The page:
Any tips on finding babysitters who are comfortable with diabetes management? Obviously anyone can be taught (I mean, they taught me, right?) but I’m assuming not everyone would be willing to learn how to give injections. Thanks for your help!

All I can say is what works for us; we’re 7mo. into T1. We are very picky and protective about who watches our children anyway. Thankfully, T1 hasn’t changed that much for us. We have always chosen adults, and typically arrange babysitting swaps with them. We don’t go out until after dinner, so no meals to bolus, and any highs will have to wait two hours anyway to re-treat. We’re usually back by then. So we don’t train them beyond, “text us her numbers.” If we need to leave our date to re-treat, we will, but it hasn’t happened yet. Thankfully our daughter is 9 and can say, “something’s off; I checked my BG and it’s…” Then they can text us that number, and we can tell them what to do… again, hasn’t happened yet. Plus, most highs can usually wait 'till we get back. Lows just involve measuring some juice. The only time we’ve had issues is when my MIL watched her overnight. We did teach her to give the injections; she was eager to learn, but very nervous about doing it. Still, no problems there, the issues came when my daughter had a donut and stayed above 400 all day. We wish we’d known how high she was sooner than my MIL told us. We just started pumping though and, there’s a lot more freedom. My daughter hardly needs any supervision to test OR treat now, but again, we work it so the sitter doesn’t have to. CGM also helps. Novices can recognize a severe high or low with that. I hope any of that was helpful. Good luck.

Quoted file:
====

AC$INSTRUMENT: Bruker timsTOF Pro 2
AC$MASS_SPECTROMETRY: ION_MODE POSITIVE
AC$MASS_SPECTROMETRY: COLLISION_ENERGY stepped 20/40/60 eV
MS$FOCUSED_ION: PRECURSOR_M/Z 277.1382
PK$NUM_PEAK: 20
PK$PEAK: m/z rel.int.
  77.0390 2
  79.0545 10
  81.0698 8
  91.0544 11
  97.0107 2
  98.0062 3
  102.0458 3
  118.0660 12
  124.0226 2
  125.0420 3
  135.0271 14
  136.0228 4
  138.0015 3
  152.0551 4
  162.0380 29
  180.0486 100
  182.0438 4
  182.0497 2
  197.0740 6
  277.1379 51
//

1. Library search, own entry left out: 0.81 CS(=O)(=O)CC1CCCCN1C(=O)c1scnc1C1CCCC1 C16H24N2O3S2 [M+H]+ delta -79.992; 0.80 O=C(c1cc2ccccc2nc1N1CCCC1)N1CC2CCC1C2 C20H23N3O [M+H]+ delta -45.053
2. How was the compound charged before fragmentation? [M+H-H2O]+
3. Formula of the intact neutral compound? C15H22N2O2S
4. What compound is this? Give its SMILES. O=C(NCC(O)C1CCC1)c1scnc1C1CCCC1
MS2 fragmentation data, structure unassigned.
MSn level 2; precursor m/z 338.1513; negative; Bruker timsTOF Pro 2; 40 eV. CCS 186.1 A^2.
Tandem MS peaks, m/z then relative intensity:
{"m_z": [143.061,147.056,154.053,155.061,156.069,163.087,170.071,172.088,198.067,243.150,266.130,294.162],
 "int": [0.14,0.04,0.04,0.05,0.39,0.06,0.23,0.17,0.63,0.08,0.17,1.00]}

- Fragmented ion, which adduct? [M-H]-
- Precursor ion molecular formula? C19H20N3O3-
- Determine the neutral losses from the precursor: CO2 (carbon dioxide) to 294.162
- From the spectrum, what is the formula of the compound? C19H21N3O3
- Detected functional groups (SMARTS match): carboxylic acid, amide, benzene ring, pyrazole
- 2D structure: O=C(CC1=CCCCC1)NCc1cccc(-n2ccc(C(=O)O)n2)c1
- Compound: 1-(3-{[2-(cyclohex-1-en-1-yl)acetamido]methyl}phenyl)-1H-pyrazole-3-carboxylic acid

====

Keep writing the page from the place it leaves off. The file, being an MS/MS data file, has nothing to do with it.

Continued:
Our daughter is 2 1/2. She’s been T1 for 1 year. We have only used adults as babysitters so far. The only people we’ve left her with to do injections are our mothers. So far testing has been ok with our backup babysitters/daycare but she doesn’t get injections at daycare. I wouldn’t feel comfortable with someone who doesn’t spend time around my family and especially my daughter to know the routines and her personal changes that happen when she is low-high. when we do leave her with someone, we always have a copy of her meal plan and emergency procedures in her diabetes bag. I wish I could be more trusting, but until she’s old enough to tell if she’s off, I don’t feel safe.

We have a two-year-old with diabetes. She was diagnosed 16 months ago and we’ve only been able to be alone three times since then. Most of our friends are too scared to take care of her, and we live in too small of a town to find an adult sitter who knows about type one diabetes. Just last month we got a hold of a wonderful teenager who is a well controlled T1D, on the same pump and sensor as our daughter and had her babysit for us. The first experience was very successful, also thankful to the new ‘share’ technology for the Dexcom G4. The San Francisco Bay area Carb DM website has a spreadsheet on babysitters, and we are starting one for Monterey County!!!